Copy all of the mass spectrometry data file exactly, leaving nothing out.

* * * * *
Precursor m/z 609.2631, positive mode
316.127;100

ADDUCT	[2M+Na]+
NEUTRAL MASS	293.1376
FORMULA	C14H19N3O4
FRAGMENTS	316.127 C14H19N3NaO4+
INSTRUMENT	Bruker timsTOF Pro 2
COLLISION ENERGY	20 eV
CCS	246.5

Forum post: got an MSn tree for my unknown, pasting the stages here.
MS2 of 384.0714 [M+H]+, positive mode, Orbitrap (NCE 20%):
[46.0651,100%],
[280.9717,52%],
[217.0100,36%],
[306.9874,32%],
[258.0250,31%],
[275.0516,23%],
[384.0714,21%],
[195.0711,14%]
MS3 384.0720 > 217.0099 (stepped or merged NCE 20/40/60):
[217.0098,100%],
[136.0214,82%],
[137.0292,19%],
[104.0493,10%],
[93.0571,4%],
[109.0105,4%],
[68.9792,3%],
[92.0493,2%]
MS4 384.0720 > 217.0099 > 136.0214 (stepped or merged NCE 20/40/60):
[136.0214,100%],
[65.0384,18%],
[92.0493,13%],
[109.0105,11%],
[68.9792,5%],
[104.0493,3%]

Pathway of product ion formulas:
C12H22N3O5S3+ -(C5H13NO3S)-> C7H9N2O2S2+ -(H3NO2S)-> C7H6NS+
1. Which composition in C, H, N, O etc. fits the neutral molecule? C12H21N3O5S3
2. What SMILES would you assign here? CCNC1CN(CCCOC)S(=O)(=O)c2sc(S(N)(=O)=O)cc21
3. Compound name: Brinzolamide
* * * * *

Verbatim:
Precursor m/z 609.2631, positive mode
316.127;100

ADDUCT	[2M+Na]+
NEUTRAL MASS	293.1376
FORMULA	C14H19N3O4
FRAGMENTS	316.127 C14H19N3NaO4+
INSTRUMENT	Bruker timsTOF Pro 2
COLLISION ENERGY	20 eV
CCS	246.5

Forum post: got an MSn tree for my unknown, pasting the stages here.
MS2 of 384.0714 [M+H]+, positive mode, Orbitrap (NCE 20%):
[46.0651,100%],
[280.9717,52%],
[217.0100,36%],
[306.9874,32%],
[258.0250,31%],
[275.0516,23%],
[384.0714,21%],
[195.0711,14%]
MS3 384.0720 > 217.0099 (stepped or merged NCE 20/40/60):
[217.0098,100%],
[136.0214,82%],
[137.0292,19%],
[104.0493,10%],
[93.0571,4%],
[109.0105,4%],
[68.9792,3%],
[92.0493,2%]
MS4 384.0720 > 217.0099 > 136.0214 (stepped or merged NCE 20/40/60):
[136.0214,100%],
[65.0384,18%],
[92.0493,13%],
[109.0105,11%],
[68.9792,5%],
[104.0493,3%]

Pathway of product ion formulas:
C12H22N3O5S3+ -(C5H13NO3S)-> C7H9N2O2S2+ -(H3NO2S)-> C7H6NS+
1. Which composition in C, H, N, O etc. fits the neutral molecule? C12H21N3O5S3
2. What SMILES would you assign here? CCNC1CN(CCCOC)S(=O)(=O)c2sc(S(N)(=O)=O)cc21
3. Compound name: Brinzolamide